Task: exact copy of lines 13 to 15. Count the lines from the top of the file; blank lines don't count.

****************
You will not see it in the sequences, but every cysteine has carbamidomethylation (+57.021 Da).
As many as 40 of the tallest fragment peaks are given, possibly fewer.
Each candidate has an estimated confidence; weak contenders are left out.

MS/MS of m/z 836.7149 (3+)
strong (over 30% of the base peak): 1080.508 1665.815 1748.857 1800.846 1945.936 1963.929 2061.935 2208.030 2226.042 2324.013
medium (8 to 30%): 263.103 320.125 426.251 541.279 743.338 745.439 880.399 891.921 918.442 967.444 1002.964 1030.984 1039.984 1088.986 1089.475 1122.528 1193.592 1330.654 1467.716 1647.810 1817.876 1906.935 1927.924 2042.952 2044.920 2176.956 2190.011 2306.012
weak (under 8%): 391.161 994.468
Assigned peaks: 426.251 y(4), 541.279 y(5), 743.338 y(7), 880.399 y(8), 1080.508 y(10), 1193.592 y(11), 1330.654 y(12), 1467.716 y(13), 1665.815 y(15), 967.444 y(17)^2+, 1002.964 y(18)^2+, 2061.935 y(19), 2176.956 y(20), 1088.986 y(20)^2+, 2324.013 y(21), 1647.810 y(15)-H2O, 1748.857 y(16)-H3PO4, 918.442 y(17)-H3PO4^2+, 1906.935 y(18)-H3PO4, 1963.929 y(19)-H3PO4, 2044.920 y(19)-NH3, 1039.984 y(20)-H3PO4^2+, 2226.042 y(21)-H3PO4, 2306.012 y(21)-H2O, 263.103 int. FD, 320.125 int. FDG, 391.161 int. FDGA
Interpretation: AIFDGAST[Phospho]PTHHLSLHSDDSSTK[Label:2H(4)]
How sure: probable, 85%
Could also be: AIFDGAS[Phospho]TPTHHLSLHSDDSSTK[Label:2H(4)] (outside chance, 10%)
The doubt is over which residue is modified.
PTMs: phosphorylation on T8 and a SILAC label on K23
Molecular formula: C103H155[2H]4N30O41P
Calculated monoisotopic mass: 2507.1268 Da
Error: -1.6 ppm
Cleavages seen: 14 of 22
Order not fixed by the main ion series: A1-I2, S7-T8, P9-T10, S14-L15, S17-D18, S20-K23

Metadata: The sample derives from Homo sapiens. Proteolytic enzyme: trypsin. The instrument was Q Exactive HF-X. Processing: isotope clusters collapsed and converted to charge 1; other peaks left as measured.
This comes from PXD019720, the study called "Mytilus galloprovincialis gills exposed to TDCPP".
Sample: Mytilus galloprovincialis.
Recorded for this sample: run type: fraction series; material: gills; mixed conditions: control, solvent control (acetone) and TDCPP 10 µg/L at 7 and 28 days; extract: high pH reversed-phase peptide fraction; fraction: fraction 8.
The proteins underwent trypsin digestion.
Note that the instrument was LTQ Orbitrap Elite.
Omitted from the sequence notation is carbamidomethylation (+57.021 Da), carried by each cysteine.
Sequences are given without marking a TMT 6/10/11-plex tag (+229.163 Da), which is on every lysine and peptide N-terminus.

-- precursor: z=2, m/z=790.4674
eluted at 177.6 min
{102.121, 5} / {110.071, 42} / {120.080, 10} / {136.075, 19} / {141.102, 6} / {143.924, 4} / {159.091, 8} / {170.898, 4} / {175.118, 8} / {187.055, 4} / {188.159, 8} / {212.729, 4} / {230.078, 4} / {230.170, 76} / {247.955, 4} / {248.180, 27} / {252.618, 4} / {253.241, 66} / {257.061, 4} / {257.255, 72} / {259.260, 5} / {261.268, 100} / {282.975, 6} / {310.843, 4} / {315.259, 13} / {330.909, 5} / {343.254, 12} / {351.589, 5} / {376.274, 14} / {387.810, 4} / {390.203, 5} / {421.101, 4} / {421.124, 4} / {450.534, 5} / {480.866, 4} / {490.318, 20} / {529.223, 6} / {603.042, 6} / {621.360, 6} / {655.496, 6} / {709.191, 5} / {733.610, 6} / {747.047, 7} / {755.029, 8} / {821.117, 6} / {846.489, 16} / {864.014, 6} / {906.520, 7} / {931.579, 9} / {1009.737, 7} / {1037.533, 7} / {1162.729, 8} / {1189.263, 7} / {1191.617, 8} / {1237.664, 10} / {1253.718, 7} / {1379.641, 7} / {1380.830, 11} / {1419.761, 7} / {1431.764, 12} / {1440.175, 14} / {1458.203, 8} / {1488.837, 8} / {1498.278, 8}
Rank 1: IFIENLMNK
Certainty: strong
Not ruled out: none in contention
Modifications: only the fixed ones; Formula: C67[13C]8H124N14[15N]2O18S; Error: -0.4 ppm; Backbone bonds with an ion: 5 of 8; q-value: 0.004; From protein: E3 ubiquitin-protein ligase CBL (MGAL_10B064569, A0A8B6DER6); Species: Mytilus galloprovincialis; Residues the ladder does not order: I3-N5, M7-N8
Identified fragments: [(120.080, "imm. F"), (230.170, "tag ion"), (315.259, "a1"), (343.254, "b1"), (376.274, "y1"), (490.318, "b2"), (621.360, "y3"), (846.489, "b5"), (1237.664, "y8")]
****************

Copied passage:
PTMs: phosphorylation on T8 and a SILAC label on K23
Molecular formula: C103H155[2H]4N30O41P
Calculated monoisotopic mass: 2507.1268 Da